Anyway: I have all my tables back in the DB now, so the page renders an empty Conference CRUD page:

And it all works fine once I allow the /admin/ route to process POST requests instead of just GETs (this is on me: I didn't realise I'd be needing to allow POSTs when I set up the routing).

I had less luck initially adding in comments, as the steps are slightly out of order in the book. I got onto this fix via googling "symfony the fast track comment UI broken", and landed on the GitHub issue to get it fixed: [Book] Step 9 Issue: Cannot create new Comment. So: in case you are following along here: after the step of testing/trying out the "Add conference" functionality, don't continue to add a comment; skip ahead and do the "Customizing EasyAdmin" bit first. It's just the next step.

This step adds code to configure how the form fields should work:

class CommentCrudController extends AbstractCrudController
    public static function getEntityFqcn(): string
        return Comment::class;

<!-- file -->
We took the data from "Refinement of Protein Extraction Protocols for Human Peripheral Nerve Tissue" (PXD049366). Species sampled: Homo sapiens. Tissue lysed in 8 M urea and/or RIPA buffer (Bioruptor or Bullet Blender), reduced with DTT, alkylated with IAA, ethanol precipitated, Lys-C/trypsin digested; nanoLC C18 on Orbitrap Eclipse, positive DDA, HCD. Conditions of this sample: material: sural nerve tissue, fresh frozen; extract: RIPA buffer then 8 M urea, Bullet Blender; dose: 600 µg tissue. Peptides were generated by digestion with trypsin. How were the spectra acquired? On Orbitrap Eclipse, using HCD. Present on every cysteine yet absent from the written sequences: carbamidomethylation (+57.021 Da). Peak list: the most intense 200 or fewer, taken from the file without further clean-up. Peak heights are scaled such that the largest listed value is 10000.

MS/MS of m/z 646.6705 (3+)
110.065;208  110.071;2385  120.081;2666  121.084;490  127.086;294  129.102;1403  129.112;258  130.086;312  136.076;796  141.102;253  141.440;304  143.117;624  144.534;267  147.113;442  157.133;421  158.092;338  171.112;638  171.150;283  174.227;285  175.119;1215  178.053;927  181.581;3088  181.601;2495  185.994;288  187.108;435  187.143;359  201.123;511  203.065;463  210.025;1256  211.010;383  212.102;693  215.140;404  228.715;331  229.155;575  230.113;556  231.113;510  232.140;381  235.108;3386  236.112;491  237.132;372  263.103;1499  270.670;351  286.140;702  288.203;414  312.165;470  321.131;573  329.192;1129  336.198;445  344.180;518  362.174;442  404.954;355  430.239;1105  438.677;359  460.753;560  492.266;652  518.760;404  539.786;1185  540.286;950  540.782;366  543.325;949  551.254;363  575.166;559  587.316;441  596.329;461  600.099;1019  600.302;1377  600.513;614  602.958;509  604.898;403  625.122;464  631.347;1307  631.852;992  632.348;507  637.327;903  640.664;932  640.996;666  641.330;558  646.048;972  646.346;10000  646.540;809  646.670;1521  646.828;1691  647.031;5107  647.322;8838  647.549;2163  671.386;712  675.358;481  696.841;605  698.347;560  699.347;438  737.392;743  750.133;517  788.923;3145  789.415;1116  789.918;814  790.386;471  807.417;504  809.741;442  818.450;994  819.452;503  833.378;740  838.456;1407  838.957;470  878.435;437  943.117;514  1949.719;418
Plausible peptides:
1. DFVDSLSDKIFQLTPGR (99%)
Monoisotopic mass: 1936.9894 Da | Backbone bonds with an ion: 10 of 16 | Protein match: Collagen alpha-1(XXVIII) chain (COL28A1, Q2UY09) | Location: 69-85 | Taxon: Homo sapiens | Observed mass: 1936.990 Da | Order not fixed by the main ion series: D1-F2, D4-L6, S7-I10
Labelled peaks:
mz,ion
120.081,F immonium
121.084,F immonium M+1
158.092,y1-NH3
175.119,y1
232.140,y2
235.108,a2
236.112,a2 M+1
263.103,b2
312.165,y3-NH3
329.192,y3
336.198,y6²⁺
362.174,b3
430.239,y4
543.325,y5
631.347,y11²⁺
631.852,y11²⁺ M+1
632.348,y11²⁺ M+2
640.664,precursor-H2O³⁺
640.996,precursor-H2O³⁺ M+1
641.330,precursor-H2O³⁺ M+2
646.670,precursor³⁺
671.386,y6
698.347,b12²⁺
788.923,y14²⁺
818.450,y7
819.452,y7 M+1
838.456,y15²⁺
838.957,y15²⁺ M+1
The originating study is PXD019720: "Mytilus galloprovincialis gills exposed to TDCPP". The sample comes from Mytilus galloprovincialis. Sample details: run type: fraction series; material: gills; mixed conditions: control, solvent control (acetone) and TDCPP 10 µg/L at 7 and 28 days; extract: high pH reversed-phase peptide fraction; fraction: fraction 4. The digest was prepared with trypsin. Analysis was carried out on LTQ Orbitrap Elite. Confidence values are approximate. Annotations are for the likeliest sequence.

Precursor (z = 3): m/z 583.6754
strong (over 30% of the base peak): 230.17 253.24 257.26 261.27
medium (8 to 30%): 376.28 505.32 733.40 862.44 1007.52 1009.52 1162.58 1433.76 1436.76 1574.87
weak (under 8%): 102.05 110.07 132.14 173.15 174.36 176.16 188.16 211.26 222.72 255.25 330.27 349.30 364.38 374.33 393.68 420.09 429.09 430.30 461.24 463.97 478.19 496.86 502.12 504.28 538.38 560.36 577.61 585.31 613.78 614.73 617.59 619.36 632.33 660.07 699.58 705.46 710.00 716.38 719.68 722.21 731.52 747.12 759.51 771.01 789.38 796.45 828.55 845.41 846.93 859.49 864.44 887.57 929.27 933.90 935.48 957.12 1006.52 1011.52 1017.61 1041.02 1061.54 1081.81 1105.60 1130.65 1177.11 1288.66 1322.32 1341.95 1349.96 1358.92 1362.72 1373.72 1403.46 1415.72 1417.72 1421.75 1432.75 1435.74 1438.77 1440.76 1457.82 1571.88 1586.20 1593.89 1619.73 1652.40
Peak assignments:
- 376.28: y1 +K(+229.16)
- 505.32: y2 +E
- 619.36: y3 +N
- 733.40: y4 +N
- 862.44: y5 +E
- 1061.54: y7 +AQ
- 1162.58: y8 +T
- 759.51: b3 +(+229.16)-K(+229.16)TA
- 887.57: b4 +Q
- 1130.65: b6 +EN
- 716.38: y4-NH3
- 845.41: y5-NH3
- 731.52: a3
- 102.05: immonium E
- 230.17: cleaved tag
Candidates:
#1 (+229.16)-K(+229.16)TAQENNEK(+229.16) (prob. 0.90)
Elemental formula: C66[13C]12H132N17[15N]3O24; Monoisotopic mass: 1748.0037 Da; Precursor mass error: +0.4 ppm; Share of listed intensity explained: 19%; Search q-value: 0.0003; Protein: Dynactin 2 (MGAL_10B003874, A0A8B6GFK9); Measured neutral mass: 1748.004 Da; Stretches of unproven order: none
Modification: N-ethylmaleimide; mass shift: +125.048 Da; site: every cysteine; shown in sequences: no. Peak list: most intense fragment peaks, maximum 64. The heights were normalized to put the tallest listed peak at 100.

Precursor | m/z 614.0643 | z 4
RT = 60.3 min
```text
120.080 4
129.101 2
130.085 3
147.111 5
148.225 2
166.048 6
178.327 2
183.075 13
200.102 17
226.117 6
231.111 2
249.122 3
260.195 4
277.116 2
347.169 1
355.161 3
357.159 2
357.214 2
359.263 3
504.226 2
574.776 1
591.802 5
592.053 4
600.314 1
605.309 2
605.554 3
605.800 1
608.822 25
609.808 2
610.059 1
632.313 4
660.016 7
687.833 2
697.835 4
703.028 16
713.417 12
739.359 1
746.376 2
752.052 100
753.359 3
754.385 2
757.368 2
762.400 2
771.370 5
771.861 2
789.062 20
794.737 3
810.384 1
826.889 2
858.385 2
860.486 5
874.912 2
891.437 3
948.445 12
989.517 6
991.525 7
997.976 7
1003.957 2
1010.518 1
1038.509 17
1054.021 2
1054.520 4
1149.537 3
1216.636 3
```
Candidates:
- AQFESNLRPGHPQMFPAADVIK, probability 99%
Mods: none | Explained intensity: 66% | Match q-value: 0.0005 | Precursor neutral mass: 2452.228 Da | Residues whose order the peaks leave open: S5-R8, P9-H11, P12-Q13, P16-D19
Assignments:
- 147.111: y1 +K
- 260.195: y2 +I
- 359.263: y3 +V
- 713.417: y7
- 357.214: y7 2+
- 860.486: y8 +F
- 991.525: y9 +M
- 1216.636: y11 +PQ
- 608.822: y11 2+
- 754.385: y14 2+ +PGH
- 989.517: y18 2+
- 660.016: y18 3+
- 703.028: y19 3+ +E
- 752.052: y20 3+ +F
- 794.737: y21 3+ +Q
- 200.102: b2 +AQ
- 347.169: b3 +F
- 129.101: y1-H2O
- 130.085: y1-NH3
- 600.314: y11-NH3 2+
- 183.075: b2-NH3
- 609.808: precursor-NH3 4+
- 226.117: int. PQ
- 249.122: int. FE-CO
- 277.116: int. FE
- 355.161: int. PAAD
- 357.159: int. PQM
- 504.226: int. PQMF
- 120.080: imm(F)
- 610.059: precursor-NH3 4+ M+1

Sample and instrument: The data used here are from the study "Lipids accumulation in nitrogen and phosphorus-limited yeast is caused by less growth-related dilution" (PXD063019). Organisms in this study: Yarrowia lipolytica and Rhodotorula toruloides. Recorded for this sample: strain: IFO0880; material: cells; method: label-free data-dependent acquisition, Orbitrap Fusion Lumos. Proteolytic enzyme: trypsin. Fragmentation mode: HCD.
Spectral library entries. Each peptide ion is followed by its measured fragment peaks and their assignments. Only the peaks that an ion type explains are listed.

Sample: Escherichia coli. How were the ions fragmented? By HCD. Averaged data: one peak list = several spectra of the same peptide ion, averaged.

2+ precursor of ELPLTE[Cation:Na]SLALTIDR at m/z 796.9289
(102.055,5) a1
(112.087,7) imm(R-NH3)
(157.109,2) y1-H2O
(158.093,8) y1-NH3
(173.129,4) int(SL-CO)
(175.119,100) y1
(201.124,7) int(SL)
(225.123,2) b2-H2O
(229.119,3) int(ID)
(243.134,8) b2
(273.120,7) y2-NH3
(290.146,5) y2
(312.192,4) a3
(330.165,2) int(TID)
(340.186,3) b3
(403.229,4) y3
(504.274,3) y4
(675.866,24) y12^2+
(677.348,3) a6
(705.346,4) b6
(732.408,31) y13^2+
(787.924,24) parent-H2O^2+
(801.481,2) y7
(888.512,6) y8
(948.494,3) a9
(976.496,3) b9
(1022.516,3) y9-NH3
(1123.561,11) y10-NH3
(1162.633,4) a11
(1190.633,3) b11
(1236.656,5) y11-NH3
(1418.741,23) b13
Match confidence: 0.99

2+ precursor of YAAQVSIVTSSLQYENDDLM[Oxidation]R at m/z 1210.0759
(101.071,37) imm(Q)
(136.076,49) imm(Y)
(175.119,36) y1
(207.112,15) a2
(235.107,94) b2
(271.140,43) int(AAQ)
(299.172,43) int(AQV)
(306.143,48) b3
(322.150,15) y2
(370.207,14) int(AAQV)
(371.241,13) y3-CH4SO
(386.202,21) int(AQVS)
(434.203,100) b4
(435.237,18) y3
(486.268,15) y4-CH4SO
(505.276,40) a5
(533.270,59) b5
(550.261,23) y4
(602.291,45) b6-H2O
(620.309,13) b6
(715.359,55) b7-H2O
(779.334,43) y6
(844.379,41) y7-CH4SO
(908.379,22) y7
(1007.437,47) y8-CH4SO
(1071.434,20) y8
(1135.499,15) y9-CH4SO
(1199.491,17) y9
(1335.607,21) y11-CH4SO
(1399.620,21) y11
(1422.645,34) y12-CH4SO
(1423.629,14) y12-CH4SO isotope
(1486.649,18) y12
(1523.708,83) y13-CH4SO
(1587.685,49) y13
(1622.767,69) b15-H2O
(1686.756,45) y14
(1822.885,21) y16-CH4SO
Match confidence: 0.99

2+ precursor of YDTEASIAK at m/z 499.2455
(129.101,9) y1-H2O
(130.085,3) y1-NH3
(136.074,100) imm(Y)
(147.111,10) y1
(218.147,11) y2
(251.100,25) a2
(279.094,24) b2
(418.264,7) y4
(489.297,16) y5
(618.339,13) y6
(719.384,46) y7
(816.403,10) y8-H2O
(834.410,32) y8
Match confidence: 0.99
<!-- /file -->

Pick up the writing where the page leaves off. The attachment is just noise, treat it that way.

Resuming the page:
public function configureCrud(Crud $crud): Crud
        return $crud
            ->setEntityLabelInSingular('Conference Comment')
            ->setEntityLabelInPlural('Conference Comments')
            ->setSearchFields(['author', 'text', 'email'])
            ->setDefaultSort(['createdAt' => 'DESC'])

    public function configureFilters(Filters $filters): Filters
            return $filters

    public function configureFields(string $pageName): iterable
        yield AssociationField::new('conference');
        yield TextField::new('author');
        yield EmailField::new('email');
        yield TextareaField::new('text')
        yield TextField::new('photoFilename')

        $createdAt = DateTimeField::new('createdAt')->setFormTypeOptions([
                'html5' => true,
                'years' => range(date('Y'), ((int)date('Y')) + 5),
                'widget' => 'single_text',
        if (Crud::PAGE_EDIT === $pageName) {
            yield $createdAt->setFormTypeOption('disabled', true);
        } else {
            yield $createdAt;

(Again: directly in the controller. Bleah).

That's it for that page. It didn't really have much to do with Symfony though, did it? It was all about this third-party admin app that I have no interest in whatsoever. This is no slight on EasyAdmin, it looks slick. But this is a Symfony book, not an EasyAdmin book.

I'm a bit annoyed at my experiences working through that page, so I'm leaving off for now.

There not much code that I would be willing to put my name next to in this effort, but I'll link to it anyhow: 1.8.

The next part is here: PHP / Symfony: working through "Symfony: The Fast Track", part 5: Twig stuff, and irritation.



(*) [cough]